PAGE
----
Our house is built on sand. It sits on a little mesa (elevation) consisting of soil that was excavated to put in the basement. Over the years I found out that we share this site with many sand loving, digging insects, tarantulas and scorpions. And please don't think that that is a problem. Some of these guys may even keep out others that we would like less.
|The little dark parasitic bee, waiting close to the nest entrance|
When I got outside, she was resting on a flat rock. In the soil around it were several small, round holes about 5 mm in diameter. Another bee buzzed closer, circled, landed next to one of the holes and slipped inside.
|A mining bee exiting the nest entrance|
Today I came better prepared. For example, I found a way to sit instead of crouching over the hole for what turned out to be long waiting times. So I got some video of the larger bees that clearly shows that several bees are using the same entrance and are under ground simultaneously. Incidentally, the little bee was inside during that time as well. This time I trapped her and three exiting larger bees to get a closer look. I had an idea by now that I was dealing with mining bees and a clepto-parasite, but I found that I didn't have these guys in my photo collection yet.
|Ancylandrena sp. Doug Yanega det.|
John Ascher commented on BugGuide:
The yellowish tan thoracic hairs are consistent with that species.
She should have a conspicuous yellow blister at e base of the mandible.
|Hexepeolus rhodogyne, Doug Yanega det.|
Several of my Flickr and facebook connections are bee specialists, so I posted the photos there and on BugGuide.
From Doug Yanega came the response: "The latter is Hexepeolus rhodogyne, and it is a cleptoparasite in nests of Ancylandrena (the first bee). It wasn't until the 1990's that the host-parasite association of these taxa was confirmed, as I recall. The genus Hexepeolus contains only that one species".
John Ascher added a link to the 1994 paper: Biologies of the bee genera Ancylandrena (Andrenidae, Andreninae) and Hexepeolus (Apidae, Nomadinae) : and phylogenetic relationships of Ancylandrena based on its mature larva (Hymenoptera, Apoidea). American Museum novitates ; no. 3108
It turned out that BugGuide had an image of a mounted specimen of the parasite, but only an empty, prepared, page for the host. So I was able to fill in both with white backgound-life-close-ups and action in situ shots:
|BugGuide Info Page|
As for the species id, in Discover Life I found a description of a rare Tucson specialty, A. rozeni, but it would be difficult to identify it without comparative material: A. rozeni - This is a rare species with records restricted to Arizona, specifically known from the Tuscon area - The male appears closest to that of A. larreae though slightly smaller, has a shorter clypeus, has shorter antennae, has smaller light markings in the paraocular area, is less densely pitted anteriorly on the scutum, hairs sparser in the anterior of the scutum, and has a greater proportion of dark hair on the upper areas of the head - The female appears most similar to that of A. timberlakei, although it may be differentiated by the presence of some degree of a tan or yellowish brown mound on the base of the mandible, a greater proportion of dark hairs in the upper areas of the head, the fact that all hairs anterior to the middle of the tegulae are white, and that there is a greater proportion of light-colored hairs on the scopa (2)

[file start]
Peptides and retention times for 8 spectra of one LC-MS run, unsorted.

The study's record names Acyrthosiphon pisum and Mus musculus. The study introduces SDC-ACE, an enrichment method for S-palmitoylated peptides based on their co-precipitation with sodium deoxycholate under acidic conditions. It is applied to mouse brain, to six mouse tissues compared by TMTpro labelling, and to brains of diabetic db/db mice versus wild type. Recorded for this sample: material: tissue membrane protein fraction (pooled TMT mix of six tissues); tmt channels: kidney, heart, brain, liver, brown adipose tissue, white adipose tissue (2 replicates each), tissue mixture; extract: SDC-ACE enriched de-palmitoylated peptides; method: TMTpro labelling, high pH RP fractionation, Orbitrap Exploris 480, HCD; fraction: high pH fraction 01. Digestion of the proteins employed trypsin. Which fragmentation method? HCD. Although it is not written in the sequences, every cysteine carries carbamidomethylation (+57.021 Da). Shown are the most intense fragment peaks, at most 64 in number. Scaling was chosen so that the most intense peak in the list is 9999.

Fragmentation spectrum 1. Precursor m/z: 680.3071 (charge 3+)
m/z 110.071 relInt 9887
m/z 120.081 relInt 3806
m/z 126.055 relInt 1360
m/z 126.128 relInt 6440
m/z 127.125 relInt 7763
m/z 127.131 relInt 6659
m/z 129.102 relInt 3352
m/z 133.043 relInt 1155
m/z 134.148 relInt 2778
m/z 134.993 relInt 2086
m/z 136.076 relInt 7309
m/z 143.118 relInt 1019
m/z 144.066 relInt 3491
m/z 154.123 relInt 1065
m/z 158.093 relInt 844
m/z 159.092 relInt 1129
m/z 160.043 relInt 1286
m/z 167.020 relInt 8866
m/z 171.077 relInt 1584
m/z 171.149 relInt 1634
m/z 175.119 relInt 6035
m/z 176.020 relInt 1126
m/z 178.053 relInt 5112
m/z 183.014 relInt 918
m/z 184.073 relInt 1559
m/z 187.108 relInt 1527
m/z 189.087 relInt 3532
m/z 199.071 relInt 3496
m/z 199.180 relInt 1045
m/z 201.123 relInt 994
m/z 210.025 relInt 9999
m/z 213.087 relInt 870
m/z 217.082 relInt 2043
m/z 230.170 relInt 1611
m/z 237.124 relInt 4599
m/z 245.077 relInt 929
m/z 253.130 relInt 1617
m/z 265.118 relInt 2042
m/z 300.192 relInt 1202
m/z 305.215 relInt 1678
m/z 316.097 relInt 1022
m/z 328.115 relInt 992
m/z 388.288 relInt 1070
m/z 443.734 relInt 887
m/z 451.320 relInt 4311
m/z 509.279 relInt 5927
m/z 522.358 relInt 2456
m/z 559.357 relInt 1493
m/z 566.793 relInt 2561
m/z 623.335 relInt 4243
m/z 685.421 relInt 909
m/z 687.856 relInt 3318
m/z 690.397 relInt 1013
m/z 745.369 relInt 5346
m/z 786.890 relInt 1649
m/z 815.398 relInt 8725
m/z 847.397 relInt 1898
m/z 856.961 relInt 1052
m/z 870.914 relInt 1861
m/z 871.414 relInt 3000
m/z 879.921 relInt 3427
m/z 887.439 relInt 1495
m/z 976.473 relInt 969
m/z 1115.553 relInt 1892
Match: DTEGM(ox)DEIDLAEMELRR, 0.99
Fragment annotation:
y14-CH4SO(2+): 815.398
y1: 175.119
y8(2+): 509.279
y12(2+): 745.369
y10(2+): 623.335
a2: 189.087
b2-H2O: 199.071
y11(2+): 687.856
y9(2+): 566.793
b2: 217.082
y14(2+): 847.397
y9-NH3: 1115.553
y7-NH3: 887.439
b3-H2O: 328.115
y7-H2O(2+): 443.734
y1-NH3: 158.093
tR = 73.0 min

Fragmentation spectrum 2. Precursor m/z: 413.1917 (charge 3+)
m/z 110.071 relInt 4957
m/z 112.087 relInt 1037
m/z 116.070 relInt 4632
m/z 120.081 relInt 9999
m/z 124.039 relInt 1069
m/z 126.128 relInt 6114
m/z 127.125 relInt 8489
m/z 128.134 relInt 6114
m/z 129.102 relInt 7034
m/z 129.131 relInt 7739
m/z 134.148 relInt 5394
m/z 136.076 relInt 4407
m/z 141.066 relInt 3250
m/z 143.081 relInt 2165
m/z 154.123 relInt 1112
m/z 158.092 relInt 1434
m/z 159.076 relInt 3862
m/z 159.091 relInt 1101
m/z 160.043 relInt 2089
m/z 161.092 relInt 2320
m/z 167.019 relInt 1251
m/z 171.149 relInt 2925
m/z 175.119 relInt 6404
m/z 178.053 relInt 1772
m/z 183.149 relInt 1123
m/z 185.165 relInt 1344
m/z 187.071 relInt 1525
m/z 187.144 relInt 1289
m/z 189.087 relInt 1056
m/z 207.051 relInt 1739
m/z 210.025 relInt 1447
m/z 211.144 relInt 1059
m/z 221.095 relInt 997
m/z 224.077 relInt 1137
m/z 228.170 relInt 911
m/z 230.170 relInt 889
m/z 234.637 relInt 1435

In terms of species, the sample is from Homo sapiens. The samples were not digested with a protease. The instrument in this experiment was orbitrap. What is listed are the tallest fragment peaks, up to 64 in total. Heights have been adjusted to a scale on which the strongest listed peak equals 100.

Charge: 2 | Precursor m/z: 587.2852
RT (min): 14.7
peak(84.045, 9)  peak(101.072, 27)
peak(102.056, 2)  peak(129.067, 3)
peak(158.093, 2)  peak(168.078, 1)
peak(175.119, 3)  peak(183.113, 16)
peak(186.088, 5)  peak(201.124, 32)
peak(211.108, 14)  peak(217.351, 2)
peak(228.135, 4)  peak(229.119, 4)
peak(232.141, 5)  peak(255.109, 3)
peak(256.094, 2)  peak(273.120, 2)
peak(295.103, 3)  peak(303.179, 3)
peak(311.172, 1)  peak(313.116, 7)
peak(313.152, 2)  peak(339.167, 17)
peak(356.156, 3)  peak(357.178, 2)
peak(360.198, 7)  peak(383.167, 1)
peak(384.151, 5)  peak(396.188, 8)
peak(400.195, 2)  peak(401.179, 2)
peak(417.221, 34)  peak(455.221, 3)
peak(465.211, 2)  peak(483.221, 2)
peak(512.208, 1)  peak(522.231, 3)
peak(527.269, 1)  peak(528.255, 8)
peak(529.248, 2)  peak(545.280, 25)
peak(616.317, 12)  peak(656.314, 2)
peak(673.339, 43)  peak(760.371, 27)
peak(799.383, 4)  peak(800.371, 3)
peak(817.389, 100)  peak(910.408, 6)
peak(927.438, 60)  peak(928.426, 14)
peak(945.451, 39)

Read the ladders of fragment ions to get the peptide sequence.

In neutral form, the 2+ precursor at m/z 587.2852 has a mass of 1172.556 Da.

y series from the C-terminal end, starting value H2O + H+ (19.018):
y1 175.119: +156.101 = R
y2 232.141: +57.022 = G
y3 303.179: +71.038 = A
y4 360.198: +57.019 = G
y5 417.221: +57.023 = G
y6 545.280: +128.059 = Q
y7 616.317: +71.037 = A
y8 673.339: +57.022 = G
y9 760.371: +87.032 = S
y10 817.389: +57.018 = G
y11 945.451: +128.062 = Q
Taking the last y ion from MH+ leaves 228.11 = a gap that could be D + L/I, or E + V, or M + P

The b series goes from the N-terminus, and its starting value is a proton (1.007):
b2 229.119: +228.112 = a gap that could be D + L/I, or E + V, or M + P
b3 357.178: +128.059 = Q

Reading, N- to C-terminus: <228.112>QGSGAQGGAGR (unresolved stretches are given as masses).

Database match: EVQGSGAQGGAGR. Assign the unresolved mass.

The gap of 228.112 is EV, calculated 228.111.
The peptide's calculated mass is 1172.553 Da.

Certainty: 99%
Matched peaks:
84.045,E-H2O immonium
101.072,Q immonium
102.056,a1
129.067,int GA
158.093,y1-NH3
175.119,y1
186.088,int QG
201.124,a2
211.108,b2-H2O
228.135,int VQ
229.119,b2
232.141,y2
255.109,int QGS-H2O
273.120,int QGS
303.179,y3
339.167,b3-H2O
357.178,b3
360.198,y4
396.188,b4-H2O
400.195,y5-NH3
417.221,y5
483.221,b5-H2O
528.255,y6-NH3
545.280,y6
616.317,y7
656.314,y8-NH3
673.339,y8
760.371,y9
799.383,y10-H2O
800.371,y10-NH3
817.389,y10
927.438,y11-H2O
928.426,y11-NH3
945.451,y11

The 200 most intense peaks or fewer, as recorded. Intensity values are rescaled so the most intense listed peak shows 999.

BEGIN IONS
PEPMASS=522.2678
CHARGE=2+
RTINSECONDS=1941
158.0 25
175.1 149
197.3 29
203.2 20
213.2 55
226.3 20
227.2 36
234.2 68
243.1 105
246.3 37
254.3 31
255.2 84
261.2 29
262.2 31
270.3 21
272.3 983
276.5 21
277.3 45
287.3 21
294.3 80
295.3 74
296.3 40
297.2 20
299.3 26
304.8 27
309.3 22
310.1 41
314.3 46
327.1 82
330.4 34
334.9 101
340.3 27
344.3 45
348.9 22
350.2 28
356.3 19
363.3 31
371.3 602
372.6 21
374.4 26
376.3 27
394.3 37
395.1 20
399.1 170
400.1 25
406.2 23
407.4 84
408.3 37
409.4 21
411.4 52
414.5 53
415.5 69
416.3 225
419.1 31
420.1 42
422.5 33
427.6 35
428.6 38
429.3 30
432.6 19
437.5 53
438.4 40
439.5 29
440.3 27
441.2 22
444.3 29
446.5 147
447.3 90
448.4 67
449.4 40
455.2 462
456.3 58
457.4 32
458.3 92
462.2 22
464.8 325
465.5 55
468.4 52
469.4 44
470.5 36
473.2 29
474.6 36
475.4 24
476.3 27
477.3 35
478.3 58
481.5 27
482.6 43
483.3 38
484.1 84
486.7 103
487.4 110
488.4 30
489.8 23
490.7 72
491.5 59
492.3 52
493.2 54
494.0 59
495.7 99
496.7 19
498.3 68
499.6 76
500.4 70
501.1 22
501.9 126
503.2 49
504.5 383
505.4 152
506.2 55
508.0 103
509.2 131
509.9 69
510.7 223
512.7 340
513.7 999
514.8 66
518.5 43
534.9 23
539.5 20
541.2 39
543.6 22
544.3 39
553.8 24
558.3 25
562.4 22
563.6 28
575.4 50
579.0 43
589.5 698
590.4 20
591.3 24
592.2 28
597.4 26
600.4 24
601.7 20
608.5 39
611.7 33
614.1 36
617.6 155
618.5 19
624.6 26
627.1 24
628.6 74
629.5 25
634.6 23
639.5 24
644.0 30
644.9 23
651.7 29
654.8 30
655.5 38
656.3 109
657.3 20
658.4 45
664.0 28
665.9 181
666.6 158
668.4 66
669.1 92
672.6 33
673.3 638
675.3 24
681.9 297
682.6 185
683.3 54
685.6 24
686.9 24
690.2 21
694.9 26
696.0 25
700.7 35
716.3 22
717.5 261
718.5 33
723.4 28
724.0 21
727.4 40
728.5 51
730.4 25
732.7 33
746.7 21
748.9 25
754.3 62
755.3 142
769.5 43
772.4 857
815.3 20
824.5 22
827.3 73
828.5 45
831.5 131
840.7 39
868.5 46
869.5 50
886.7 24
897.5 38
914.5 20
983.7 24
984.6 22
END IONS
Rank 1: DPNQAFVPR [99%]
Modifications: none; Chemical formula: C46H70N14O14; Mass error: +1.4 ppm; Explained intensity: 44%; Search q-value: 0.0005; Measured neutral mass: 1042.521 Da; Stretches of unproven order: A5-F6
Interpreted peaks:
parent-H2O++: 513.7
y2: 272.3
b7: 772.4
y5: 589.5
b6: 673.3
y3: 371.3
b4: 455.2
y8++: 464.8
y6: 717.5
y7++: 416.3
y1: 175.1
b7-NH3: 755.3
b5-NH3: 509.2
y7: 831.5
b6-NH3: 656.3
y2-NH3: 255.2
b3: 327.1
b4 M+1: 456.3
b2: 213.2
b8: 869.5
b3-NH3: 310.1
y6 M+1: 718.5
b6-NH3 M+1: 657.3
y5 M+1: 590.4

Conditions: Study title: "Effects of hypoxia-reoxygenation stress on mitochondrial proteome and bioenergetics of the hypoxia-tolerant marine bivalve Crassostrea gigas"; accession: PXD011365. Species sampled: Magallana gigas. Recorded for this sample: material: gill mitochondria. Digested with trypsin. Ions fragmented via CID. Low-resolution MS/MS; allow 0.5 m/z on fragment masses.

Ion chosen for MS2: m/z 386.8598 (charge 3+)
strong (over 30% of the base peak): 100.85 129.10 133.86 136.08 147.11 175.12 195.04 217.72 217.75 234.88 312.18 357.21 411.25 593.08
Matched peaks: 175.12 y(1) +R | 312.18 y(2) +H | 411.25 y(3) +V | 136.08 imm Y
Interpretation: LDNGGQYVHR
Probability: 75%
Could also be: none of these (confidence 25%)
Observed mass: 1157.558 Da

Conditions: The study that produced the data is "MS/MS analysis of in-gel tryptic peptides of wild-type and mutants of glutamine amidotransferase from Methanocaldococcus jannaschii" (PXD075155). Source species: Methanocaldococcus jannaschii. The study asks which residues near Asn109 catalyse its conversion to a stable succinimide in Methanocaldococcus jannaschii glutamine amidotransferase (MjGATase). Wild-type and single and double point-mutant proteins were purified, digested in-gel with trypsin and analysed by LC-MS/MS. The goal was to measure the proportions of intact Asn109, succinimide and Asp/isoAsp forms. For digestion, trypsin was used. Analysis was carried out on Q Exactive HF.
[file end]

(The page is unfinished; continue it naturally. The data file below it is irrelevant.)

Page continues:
Anyway, I preserved a specimen.
So to summarize, Ancylandrena is a mining bee. In spring males and females emerge from underground cells. They mate, and the females dig nest burrows in sandy soil. Mining bees collect pollen in the long hairs of the tibial scopa of the hind legs. (They do not have a 'pollen basket' like honey bees and bumble bees). They construct small cells containing a ball of pollen mixed with nectar, upon which an egg is laid, before each cell is sealed. Although not social, several individuals seem to be sharing at least a nest entrance (Solitary, communal ground-nesting). As many insects do, they provide provisions for their offspring, but they are not around to guard the larvae while these are growing up. Clepto-parasites like the one I observed commonly make use of this arrangement to raise their own brood. Many of these clepto-parasites, like this one, are in the subfamily Nomadinae (Cuckoo Bees). They usually lack the hairs that are used by their relatives to collect and transport pollen. There are a number of strategies to get parasitic eggs into a provisioned nest. In this case the cleptoparasitic bee just followed the host bees to get her eggs into the brood chambers before they were closed. In Rozen's study several eggs of Hexepeolus rhodogyne were attached to the inner wall of the brood chambers while the larger egg of the host bee was sitting on the pollen ball. This explains why Hexepeolus was around for several days entering the same nest repeatedly: she had to access the chambers that were just in the right stage of construction.
PS: I was busy at an art show for three days, but when I checked again on Monday, 3/24/2014 there were still Ancylandrenas entering the same nest. I also found another nest about 60 meters south on a berm planted with cacti and creosote bushes.
Update April 2018: In the following years I did not see these bees nesting again. But my observation and photos made it into a great new bee book 'The Bees in Your Backyard' by J S Wilson and O M Carril Princeton University Press 2016.
In April 2018, on our neighbors' potted Aloe, I found a group of sleeping males most likely of the Ancylandrena species Ancylandrena rozeni. Id by John Ascher from my photos.
These guys lack the brown hair of the ones I photographed in 2014 and are silver-grey all over. No yellow blister under the mandibles.